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Professional Writing in Psychology (21:830:360:01): Searching PsycINFO for articles

A detailed introduction to using PsycINFO for literature reviews

Searching PsycINFO

        PsycINFO is the index to scholarly literature which has been developed by the American Psychological Association.  Records begin with items published in 1872 and continue to the present.  The contents of more than 2,000 journals in multiple languages are included.  All journal titles are considered scholarly and most articles report on research.  Other material types such as books, chapters in books and dissertations are also indexed by the database.  PsycINFO is updated weekly.

                  APA quick guide        (handout)

Two tutorials from APA on searching PsycINFO on Ovid follow.  The first describes the searching process and the second emphasizes the importance of using the Thesaurus, a list of APA approved controlled vocabulary terms.  Using subject headings from the Thesaurus will assure you that you have retrieved all relevant sources.  It will also save you time in finding relevant articles among the search results.

Finding three peer-reviewed articles in PsycINFO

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How (and why) to use the APA Thesaurus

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Updating an older article with citation searching

          Citation searching offers you the opportunity to update the content of an article by discovering articles by authors who have cited the article in the bibliographies of their own publications.  The assumption is that the later articles discuss the same or closely related ideas to those in the article you have.  While you update the content of the article, you are also finding out how much influence your original article has had on research in the field.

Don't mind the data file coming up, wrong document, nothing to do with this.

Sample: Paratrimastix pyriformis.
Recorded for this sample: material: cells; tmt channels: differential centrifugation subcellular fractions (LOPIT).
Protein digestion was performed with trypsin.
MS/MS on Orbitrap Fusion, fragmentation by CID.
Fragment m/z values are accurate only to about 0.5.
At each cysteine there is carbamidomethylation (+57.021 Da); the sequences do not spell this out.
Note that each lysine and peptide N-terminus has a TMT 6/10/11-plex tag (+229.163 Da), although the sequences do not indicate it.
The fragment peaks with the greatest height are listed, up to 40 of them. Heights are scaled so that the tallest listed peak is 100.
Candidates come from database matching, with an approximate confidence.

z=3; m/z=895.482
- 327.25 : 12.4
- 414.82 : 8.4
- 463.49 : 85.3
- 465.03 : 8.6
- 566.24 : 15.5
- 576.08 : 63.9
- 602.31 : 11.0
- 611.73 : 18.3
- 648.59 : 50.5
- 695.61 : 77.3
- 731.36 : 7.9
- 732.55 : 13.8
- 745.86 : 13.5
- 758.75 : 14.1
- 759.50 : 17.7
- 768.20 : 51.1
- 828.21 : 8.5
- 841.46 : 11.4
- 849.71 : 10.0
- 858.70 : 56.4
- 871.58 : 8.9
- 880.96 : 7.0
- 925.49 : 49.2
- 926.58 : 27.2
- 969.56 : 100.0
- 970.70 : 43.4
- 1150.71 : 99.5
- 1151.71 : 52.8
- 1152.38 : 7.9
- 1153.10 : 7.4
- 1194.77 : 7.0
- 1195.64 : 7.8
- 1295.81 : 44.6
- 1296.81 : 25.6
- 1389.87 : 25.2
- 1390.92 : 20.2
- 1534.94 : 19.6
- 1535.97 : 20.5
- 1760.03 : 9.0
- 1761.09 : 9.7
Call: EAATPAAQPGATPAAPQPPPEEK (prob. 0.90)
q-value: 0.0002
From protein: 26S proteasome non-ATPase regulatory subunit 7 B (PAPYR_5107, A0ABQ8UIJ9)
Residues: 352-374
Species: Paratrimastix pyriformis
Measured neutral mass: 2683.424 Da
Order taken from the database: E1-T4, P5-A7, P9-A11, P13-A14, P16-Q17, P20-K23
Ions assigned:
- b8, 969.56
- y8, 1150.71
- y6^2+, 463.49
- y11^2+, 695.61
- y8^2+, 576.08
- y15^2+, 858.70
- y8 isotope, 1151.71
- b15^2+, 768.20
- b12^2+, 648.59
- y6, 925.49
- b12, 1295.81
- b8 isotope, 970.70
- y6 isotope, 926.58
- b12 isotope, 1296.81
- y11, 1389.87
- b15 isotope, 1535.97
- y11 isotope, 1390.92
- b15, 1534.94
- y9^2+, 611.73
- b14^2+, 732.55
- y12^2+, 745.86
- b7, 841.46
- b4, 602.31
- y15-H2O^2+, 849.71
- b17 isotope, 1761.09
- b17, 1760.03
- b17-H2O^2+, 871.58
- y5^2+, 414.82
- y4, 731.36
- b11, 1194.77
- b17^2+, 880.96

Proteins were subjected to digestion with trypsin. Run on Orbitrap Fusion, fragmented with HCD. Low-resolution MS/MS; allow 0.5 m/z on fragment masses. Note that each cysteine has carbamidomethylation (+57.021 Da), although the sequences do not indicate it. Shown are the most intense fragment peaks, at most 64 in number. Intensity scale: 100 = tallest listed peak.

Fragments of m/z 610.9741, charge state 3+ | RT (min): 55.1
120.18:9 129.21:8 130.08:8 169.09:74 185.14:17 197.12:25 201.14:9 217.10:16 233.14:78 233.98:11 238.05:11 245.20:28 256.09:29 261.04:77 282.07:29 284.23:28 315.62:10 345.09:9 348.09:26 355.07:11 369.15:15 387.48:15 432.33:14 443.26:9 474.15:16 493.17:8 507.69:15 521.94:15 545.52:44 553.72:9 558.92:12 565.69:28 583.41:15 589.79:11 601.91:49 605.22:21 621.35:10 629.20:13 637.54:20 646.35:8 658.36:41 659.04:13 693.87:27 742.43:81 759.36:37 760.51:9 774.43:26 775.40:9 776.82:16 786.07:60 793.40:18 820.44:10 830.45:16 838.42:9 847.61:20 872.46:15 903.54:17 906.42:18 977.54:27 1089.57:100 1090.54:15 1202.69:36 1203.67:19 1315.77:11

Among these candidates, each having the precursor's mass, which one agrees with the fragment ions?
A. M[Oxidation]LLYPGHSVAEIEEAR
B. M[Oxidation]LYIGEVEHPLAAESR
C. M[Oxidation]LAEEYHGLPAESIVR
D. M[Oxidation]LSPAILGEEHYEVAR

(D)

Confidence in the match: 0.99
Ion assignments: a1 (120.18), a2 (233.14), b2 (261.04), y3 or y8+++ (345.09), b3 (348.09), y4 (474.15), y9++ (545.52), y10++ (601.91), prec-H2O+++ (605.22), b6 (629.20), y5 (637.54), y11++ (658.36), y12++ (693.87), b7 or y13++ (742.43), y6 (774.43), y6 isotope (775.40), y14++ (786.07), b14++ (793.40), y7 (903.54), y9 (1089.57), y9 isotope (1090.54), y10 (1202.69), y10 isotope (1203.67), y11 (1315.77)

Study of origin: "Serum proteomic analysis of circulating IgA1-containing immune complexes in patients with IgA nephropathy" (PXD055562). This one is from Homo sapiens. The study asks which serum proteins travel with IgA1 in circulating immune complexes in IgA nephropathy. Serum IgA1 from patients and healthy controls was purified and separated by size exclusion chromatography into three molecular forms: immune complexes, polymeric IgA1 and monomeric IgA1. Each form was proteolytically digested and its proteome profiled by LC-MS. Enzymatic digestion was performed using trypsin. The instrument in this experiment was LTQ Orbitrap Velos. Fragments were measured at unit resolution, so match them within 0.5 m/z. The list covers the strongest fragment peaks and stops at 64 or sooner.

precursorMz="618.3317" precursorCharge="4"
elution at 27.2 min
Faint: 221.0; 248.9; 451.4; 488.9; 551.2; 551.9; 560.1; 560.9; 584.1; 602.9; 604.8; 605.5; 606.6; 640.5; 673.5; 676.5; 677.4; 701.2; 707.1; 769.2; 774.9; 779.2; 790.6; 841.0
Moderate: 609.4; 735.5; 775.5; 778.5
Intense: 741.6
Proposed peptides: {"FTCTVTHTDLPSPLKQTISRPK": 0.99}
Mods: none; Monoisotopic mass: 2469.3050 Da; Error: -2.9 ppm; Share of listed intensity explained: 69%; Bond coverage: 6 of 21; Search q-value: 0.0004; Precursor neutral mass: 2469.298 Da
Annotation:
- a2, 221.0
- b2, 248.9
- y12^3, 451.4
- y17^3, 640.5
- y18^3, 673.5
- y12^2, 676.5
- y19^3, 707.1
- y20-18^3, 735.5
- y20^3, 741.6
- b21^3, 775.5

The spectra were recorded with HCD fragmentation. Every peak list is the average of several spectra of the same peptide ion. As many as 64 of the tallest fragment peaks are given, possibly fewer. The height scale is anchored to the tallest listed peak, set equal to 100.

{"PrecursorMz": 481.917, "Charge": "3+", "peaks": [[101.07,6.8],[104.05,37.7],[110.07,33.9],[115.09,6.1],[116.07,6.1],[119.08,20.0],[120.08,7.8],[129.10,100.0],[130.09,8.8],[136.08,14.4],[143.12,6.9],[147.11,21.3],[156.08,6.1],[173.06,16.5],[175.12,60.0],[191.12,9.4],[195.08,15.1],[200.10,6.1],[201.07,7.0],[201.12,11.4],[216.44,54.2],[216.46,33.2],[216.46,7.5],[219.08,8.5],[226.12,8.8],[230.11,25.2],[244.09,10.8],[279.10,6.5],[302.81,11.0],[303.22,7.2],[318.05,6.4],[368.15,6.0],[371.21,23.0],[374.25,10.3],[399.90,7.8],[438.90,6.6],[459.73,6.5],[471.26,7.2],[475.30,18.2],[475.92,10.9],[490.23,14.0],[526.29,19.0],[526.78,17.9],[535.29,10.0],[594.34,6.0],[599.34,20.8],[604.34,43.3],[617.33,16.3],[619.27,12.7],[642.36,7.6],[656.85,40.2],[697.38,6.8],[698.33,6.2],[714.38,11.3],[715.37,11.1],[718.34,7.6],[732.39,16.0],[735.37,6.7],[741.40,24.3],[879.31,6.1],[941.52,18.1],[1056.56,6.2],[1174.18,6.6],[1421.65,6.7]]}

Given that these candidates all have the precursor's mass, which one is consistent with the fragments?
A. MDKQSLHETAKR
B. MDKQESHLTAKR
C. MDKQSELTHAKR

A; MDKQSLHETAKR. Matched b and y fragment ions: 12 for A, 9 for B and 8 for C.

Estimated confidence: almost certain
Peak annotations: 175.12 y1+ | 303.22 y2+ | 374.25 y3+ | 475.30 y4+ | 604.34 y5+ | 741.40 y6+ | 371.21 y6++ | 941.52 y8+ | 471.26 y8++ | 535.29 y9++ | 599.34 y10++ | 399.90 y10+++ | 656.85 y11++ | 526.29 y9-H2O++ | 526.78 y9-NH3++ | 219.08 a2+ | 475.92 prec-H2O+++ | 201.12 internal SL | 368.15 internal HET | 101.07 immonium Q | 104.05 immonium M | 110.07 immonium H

PsycINFO on Ovid offers indirect citation searching.  When you identify an appropriate article during a search, the citation display will include a link on the right to “Find citing articles.”   When you click on the link, you'll see a list of the newer citations.  Working with these references is different than the ciations you found through your search.  You can get to fulltext using the  Check for Full Text from LinkSource button although you won't be able to select them by marking for emailing or exporting.

         Web of Science, including Science Citation Index and Social Science Citation Index, is a comprehensive resource for citation searching.  It has traditionally been considered the most authoritative database for citation searching and currently provides access to citations from 10,000 scholarly journals.  The database offered by the University Libraries dates from 1984 to the present.  (The date refers to the publication date for the citing articles rather than the cited works.)   

           Scopus, another citation and abstract database offered by the University Libraries, includes the journal literature in the sciences, technology and the social sciences from 1823 to the present although cited reference searching begin with 1996 to the present.  Updated daily, Scopus covers the content of over 20,000 journal titles. 

     

 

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